Normative vs. Rational vs. Participative vs. Heuristic Methods
Architecting is, predominantly, an eclectic mix of rational and heuristic engineering.
Eberhardt Rechtin and Mark W. Maier, in their latest book, The Art of Systems Architecting, identified normative, rational, participative, and heuristic approaches as the four most important categories of systems architecture methodologies. While working on different project phases, on different domains, and on different modules, architects and designers might apply all four approaches within the scope of the same project.
- If a solution implements a standard, one would use a normative approach (e.g. an implementation of a JSR specification).
- Using platforms and frameworks for integration, mediation, coordination, or data access represent examples of a rational approach.
- Presenting design alternatives to, discussing, negotiating, and reaching consensus with project stakeholders and obtaining their approval—these activities happen during participative design.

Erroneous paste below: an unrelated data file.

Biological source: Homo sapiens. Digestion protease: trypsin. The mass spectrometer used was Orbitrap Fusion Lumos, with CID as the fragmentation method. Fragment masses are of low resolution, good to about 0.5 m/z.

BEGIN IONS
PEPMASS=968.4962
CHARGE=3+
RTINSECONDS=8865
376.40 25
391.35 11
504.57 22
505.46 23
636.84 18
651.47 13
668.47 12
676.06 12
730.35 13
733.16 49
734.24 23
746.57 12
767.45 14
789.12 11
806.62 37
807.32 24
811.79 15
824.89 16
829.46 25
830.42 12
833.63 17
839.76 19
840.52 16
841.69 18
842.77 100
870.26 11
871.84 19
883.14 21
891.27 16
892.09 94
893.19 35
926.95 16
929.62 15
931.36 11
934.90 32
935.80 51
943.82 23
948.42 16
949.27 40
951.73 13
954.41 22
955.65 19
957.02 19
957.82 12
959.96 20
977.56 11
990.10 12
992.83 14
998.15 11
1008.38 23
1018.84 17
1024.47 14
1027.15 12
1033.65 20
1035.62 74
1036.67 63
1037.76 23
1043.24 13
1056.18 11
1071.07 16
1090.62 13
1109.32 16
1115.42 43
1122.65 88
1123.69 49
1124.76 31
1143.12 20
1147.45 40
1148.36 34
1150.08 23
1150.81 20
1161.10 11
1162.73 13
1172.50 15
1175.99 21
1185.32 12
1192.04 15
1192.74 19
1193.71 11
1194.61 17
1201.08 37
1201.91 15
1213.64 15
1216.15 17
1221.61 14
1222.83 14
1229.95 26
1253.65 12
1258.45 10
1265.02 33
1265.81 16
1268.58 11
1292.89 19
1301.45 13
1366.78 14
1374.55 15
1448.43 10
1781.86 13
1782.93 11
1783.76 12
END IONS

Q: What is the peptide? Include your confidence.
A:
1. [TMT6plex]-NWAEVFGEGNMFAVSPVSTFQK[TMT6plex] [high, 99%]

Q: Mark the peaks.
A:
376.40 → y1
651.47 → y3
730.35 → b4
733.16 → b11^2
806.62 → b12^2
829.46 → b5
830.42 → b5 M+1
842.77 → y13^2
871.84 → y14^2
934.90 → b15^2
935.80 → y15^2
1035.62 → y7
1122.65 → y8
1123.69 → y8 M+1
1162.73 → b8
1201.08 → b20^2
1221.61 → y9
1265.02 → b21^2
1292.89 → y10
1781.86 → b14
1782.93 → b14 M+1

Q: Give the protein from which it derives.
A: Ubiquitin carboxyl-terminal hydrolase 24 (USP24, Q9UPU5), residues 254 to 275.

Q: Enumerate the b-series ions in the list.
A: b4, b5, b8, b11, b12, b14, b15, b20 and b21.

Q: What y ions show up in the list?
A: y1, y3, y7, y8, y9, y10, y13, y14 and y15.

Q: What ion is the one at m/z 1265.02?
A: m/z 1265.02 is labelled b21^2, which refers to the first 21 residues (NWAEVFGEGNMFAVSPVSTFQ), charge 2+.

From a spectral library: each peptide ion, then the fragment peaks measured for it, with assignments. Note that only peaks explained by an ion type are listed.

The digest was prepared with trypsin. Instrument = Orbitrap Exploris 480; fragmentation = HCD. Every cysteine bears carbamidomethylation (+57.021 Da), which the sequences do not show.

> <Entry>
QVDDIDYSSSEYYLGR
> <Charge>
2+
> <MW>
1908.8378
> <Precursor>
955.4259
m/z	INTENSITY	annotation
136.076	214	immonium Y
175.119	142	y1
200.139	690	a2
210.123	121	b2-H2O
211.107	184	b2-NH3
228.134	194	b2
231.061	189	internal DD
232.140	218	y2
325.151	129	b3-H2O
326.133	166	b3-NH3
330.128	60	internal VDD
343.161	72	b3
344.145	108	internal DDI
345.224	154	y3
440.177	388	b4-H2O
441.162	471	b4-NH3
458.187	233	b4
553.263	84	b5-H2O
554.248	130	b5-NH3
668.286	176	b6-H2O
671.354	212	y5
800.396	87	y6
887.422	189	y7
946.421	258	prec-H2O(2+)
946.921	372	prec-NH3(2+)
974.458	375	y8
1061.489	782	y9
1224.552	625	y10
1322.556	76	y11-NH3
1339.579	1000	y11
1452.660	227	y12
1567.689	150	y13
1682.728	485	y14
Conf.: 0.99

- The application of best practices, empirical principles, and lessons learned implies a heuristic method.
UOA creates digital constructs that provide interactional and operational support to organizational units. An organizational unit is a social system, which represents a social technology phenomenon programmed to some purpose(s).
UOA views the organization as an implementation of the Composite design pattern with every node treated either as a Composite (control unit) or a Leaf (functional unit).
Unit software must be as comfortable to an organizational unit as a house is to a family, a space station to an astronaut crew, or a battle tank to a fighting crew.
Each unit must have a formal [software] boundary, which represents a contract between the unit and other entities inside and outside of the organization.
Each unit runs its own operations implemented as executable business processes. Every process in the organization is owned by exactly one unit. A unit might engage another unit or organization to perform a task within the context of the process it owns.
UOA places a special emphasis on control units, which today often consist of just one or a few people, have inadequate information support, and, therefore, have become the weakest links in modern organizations.
UOA uses Systems Thinking for defining the problem, Organization Design for configuring both an enterprise and a composite unit, SOA for constructing unit boundaries, EDA for inter-unit communication, BPM for defining unit operations, and Business Rules for governance.